UI is the one feature that unlocks all the other
          features on any and all devices. Until it is
          mastered, those other features might as well not
          exist.

          Couple this with Android's fragmentation on the
          hardware side, different' UIs from different
          manufacturers (Rachel from Samsung, Sense from
          HTC..etc) and it provides a confusing
          experience. No two Android phones provide the
          same experience, preventing the Android brand as
          a whole from benefiting from the ever increasing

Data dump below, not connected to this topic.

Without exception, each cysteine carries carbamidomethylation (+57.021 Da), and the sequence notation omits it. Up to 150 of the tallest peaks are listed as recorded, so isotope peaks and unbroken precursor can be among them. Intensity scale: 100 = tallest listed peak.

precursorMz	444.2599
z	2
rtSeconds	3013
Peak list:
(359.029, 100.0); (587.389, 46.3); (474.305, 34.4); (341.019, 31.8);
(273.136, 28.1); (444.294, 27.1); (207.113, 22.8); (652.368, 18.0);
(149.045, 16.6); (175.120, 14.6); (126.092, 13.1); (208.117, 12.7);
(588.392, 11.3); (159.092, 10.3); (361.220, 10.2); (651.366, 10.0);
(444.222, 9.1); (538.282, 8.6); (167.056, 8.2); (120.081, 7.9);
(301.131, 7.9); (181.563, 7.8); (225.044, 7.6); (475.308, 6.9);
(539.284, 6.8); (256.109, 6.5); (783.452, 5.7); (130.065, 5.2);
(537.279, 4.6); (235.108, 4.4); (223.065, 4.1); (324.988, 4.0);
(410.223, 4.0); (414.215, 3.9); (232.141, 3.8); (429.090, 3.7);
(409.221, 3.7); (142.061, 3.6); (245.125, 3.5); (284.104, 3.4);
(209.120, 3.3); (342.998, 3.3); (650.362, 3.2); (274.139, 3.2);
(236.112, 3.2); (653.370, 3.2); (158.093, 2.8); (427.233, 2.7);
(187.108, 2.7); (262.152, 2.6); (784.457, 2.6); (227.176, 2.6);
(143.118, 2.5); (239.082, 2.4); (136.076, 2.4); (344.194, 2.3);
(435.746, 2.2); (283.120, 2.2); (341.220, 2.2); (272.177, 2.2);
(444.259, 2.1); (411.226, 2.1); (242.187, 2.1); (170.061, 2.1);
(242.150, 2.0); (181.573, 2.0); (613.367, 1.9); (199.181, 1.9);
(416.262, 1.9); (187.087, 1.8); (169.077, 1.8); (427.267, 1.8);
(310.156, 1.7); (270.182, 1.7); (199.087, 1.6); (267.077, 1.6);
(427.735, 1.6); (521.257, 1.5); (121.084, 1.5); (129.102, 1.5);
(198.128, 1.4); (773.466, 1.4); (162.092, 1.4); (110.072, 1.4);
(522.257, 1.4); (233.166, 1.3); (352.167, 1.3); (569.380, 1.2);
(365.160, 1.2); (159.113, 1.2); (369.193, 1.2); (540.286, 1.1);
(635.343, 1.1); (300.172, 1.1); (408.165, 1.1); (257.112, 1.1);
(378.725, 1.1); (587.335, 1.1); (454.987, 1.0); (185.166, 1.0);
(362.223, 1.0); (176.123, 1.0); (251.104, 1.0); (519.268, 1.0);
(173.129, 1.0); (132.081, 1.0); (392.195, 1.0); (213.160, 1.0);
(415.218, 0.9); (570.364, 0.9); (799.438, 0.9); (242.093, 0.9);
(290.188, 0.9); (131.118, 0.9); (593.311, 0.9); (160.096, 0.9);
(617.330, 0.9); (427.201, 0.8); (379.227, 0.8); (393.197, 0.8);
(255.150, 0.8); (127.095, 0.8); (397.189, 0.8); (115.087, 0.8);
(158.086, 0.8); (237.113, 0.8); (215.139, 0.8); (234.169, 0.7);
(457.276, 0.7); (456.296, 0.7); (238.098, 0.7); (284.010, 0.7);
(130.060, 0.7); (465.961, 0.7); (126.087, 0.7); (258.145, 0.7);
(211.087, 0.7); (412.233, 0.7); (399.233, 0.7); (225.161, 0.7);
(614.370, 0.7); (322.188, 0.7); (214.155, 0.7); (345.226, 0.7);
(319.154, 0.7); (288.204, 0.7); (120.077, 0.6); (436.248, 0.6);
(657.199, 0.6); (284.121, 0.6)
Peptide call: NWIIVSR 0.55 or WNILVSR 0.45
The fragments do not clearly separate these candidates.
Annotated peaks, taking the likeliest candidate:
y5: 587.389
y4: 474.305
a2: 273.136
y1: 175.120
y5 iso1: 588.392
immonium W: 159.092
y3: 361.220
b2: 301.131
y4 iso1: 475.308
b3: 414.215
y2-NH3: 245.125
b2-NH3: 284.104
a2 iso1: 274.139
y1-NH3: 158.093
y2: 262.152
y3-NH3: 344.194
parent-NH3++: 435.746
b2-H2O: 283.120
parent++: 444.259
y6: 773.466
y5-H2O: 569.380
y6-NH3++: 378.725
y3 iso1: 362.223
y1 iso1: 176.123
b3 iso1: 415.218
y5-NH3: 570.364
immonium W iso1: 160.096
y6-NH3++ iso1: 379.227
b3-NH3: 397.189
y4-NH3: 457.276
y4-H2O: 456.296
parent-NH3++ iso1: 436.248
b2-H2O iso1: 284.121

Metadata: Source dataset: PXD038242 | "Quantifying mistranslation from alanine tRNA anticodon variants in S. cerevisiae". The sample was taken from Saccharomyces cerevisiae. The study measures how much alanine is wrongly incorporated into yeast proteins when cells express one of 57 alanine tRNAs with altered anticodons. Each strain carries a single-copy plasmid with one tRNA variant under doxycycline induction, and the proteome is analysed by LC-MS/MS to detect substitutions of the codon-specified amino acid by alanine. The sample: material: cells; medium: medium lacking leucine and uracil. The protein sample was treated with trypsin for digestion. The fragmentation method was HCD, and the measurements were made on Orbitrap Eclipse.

types of Android phones out there. The same
          problems Windows Mobile and Symbian have. So its
          not even close to the Blackberry which provides
          a constant UI experience across its product
          line, and certainly not even in the same Solar
          System as the iPhone.

          Better luck next time.
          NDPTAL85
      • the contender question is already settled

        @wackoae

        I would say that at this point the main advantage of the iPhone is the quality of the top apps and it is still more user friendly. True. It will stay the soccer mom phone of choice for a long time.